4 Things @MrsJLSnowman Learned Me About Online Communities
Online corporate space mostly offers customer service, or is littered with hard sell marketing.
Few spaces nurture conversation with a gentle curator to develop an online community, brought together by the love of a brand.
It’s amazing just how many people want to do just that. @mrsjlsnowman filled that gap, there to simply chat about the John Lewis Christmas ad, the festive season and snow.
@MrsJLSnowman made a lot of friends
My favourite exchange was with the Evening Standard’s Rosamund Urwin on whether Mrs Snowman’s husband was trying to melt her with gloves. We ended up trading our best GCSE chemistry knowledge trying to work out heat induction laws.
Resume: After noticing John Lewis had failed to take its popular Christmas ad stars online, Emily Turner set up a Twitter account with the intention of sending a few joke tweets to John Lewis. But things escalated quickly, and soon she found herself at the helm of Twitter account boasting some two and a half thousand followers.
The @mrsJLSnowman journey learned me a great deal about handling online brand guardians and fans. Here are 4 takeaways:
1. Fans want to interact
As the follower numbers grew, @mrsjlsnowman had hundreds of requests to rate Christmas trees, decorations, snowman cakes and crazy photos of snowmen.
2. People want to talk outside of work time
Many corporate feeds operate 9am to 5pm but I found that the biggest spikes in activity were before work, as people were commuting or getting ready, and after work, especially after 7.30pm. Between 12 and 1pm was also busy, but to a much lesser degree.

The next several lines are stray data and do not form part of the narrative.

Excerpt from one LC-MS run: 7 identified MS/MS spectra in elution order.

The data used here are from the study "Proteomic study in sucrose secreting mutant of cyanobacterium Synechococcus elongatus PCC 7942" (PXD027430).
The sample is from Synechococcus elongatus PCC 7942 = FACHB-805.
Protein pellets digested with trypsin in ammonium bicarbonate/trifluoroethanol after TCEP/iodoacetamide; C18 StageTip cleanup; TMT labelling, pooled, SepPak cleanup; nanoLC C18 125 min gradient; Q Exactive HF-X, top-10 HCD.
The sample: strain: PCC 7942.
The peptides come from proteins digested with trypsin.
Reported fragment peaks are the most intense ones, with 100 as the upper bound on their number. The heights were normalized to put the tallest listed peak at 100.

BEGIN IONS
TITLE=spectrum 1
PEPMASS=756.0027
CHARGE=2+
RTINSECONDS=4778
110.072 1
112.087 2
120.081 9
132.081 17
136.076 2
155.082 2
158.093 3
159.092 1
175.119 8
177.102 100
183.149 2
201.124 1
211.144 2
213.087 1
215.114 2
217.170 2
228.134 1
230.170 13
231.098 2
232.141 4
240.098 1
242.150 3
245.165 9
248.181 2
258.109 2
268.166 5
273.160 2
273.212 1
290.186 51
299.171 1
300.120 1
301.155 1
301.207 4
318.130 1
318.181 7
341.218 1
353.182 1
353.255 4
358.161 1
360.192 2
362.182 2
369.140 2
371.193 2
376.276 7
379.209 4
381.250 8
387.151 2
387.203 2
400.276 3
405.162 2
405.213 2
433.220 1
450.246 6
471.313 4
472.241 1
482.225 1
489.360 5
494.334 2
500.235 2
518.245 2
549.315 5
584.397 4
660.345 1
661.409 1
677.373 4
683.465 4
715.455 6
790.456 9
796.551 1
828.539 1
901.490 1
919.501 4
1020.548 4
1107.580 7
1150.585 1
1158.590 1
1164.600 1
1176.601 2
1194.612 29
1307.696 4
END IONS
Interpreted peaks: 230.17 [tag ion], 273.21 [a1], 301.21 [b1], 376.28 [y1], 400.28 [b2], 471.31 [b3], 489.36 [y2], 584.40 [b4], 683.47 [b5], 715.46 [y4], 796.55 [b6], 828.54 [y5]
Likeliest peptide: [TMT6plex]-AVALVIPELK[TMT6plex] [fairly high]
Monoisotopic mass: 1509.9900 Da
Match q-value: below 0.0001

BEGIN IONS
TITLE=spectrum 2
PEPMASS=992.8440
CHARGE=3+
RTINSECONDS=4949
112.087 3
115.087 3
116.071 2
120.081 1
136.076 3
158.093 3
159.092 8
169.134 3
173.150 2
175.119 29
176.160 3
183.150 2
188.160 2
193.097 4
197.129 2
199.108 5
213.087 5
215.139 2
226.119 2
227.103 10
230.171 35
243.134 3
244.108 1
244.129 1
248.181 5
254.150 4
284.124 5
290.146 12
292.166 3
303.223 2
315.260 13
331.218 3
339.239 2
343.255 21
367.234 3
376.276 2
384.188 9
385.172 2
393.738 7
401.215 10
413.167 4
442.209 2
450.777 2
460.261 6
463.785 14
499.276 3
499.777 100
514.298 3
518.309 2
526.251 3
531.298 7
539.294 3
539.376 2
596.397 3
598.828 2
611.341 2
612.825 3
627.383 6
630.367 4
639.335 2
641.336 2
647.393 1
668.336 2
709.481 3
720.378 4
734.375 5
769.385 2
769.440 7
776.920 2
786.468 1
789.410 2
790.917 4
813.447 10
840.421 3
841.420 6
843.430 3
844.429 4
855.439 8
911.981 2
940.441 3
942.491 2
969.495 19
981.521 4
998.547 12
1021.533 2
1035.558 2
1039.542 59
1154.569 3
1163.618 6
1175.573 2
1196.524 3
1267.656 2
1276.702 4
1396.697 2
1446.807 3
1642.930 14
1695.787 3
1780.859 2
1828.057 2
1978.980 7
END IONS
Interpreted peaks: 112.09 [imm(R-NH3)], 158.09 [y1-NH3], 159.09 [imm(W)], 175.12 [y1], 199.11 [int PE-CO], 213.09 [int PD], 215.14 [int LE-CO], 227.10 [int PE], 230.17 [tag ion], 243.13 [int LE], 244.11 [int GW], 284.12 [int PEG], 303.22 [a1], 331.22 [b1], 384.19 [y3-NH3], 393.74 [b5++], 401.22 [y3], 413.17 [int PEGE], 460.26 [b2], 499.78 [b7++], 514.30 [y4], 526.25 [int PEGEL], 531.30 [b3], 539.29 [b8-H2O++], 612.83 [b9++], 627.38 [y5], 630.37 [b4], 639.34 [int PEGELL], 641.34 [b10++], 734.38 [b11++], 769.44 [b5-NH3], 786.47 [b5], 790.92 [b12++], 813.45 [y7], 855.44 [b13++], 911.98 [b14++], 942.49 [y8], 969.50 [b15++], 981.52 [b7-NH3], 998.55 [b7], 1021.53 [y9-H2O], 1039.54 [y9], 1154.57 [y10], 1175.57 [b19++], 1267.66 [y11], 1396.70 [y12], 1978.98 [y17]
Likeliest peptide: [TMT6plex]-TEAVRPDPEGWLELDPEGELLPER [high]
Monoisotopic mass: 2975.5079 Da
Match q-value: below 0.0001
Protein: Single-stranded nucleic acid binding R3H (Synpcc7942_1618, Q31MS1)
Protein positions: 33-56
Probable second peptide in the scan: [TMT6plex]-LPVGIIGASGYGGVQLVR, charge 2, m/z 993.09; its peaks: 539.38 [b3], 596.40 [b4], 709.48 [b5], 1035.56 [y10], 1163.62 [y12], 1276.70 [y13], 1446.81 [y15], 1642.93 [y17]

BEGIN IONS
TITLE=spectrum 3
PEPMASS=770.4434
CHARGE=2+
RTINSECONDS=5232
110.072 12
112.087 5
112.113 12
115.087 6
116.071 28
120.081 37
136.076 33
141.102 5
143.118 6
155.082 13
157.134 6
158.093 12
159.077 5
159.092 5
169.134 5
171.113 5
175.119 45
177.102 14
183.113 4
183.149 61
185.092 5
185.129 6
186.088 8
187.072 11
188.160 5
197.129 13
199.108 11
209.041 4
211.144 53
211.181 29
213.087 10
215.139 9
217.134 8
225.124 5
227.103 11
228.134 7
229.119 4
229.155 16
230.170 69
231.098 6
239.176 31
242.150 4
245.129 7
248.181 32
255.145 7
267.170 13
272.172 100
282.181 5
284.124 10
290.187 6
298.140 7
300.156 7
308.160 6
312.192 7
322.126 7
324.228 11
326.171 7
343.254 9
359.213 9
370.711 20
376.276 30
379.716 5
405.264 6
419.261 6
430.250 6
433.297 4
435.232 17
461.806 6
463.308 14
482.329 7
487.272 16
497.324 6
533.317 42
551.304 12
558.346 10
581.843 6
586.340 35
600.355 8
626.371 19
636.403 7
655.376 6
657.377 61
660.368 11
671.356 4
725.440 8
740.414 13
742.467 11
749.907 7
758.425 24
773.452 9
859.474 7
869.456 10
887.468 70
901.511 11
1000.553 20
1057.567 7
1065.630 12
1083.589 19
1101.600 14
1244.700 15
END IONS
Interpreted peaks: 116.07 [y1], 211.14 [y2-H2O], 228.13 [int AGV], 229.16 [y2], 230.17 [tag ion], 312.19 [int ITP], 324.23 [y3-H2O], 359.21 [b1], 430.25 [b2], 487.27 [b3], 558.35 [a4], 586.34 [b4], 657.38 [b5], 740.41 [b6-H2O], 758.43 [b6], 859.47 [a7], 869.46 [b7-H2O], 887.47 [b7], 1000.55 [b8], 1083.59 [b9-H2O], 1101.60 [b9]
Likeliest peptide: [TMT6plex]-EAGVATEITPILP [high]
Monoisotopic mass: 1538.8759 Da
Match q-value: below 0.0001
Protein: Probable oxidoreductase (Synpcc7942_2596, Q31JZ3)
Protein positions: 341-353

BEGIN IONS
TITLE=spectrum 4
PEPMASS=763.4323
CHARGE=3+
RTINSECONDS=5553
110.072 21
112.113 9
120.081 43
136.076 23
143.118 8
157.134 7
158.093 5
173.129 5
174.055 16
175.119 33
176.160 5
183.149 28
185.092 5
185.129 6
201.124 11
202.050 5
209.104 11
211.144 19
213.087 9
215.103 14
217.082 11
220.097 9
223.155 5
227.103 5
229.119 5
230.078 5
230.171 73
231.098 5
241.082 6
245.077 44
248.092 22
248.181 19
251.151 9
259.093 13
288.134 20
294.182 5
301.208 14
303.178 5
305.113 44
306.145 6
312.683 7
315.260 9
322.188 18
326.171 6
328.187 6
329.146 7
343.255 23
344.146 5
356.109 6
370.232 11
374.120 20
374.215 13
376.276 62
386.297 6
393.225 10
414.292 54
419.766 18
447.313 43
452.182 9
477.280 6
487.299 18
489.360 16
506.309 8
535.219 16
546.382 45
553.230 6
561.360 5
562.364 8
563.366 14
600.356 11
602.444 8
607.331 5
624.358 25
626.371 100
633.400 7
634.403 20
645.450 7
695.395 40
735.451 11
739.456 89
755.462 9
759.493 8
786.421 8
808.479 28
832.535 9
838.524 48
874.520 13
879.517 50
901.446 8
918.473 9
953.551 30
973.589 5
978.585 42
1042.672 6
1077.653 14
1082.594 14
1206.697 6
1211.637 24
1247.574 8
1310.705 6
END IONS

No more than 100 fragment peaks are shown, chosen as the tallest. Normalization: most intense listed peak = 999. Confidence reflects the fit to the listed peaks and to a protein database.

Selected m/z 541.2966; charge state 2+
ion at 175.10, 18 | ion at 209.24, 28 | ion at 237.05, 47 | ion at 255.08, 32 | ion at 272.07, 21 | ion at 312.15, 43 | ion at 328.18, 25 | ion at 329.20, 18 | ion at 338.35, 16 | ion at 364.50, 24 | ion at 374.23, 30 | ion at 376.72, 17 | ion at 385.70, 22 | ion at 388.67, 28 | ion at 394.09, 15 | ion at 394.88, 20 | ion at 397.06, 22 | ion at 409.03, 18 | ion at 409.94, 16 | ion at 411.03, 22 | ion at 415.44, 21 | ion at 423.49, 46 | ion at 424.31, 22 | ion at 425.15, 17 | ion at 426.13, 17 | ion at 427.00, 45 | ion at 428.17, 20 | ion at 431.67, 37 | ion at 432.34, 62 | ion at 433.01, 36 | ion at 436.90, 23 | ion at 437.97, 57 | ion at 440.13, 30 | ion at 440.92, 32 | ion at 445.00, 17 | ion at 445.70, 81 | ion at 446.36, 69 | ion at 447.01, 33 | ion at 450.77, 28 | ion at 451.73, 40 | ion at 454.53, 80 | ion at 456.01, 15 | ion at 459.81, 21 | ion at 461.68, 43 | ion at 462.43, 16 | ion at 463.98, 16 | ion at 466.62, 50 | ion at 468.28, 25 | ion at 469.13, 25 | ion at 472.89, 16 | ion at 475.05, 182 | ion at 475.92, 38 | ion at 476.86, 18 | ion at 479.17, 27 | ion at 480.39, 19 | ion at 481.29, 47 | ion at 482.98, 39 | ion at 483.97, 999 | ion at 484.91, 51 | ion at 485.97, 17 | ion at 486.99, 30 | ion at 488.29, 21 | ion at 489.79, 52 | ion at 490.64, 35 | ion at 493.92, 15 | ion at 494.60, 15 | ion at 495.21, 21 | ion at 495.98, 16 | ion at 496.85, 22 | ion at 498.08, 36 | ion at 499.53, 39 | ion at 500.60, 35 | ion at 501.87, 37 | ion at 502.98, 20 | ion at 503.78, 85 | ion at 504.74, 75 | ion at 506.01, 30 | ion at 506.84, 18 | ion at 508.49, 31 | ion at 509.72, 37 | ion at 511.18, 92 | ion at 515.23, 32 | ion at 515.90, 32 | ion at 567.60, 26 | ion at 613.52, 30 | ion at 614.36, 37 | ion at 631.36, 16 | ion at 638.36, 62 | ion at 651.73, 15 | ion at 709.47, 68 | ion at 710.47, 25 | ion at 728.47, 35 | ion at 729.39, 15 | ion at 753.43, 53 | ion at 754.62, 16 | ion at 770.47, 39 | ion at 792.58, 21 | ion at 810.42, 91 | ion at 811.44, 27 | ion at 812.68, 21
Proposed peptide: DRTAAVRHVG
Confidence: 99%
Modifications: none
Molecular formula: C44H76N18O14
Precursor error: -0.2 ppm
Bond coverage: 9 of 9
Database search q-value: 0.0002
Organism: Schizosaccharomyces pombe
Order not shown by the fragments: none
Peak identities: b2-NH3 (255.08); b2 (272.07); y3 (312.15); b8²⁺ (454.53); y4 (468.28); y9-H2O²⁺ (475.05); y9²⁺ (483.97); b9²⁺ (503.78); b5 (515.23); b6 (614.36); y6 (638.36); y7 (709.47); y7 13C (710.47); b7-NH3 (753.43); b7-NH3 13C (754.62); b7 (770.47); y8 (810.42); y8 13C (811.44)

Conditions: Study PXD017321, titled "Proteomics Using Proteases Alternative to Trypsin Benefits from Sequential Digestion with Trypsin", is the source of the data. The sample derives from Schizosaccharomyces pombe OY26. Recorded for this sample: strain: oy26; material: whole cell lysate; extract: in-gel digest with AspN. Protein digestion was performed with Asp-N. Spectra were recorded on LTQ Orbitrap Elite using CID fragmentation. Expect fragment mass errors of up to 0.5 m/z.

While many corporates reply to out-of-hours tweets during the next working day, it means the brand has missed the opportunity for a conversation within the moment.
3. Online communities are strong brand guardians
My community of snowchums, as I called them, were fiercely protective. They warned others not to follow “imposters” and recommended @mrsjlsnowman to friends and grew followers. They sought out others like themselves talking to @mrsjlsnowman and followed each other.
4. Superfans crave the red carpet treatment
In return, they wanted recognition that they had been among the first to follow, as well as particular attention and longer conversations. They also wanted their content shared and to hear about information first, as if they were a member of an exclusive club.
Brands who court the superfan, do so at their peril. They will fight for your brand’s reputation online, but will turn if you do not roll out the red carpet in return.
Read the other stories about the @MrsJLSnowman journey in this series:
- Why I Invented @MrsJLSnowman And How It Turned Out To Be A Lesson In Social Media Strategy
- How I Brandjacked John Lewis And Ended Up in Twitter Jail
- How The Unofficial @MrsJLSnowman Twitter Account Got A Thank You From John Lewis
@emilyaturner is a PR and Social Media Director for Zoodikers.com. Each Wednesday for 4 weeks Emily will write about the lessons she learned on her @MrsJLSnowman journey. Read the first and second part in the series here and here, and stay tuned for the final stop on her Snowwoman expedition!
What readers tweet about this article:
— HatsPeriod (@HatsPeriod) March 27, 2013
— Rebecca Crosby (@RebeccaCrosby11) March 26, 2013
— Marketing Chap (@Marketing_Chap) March 27, 2013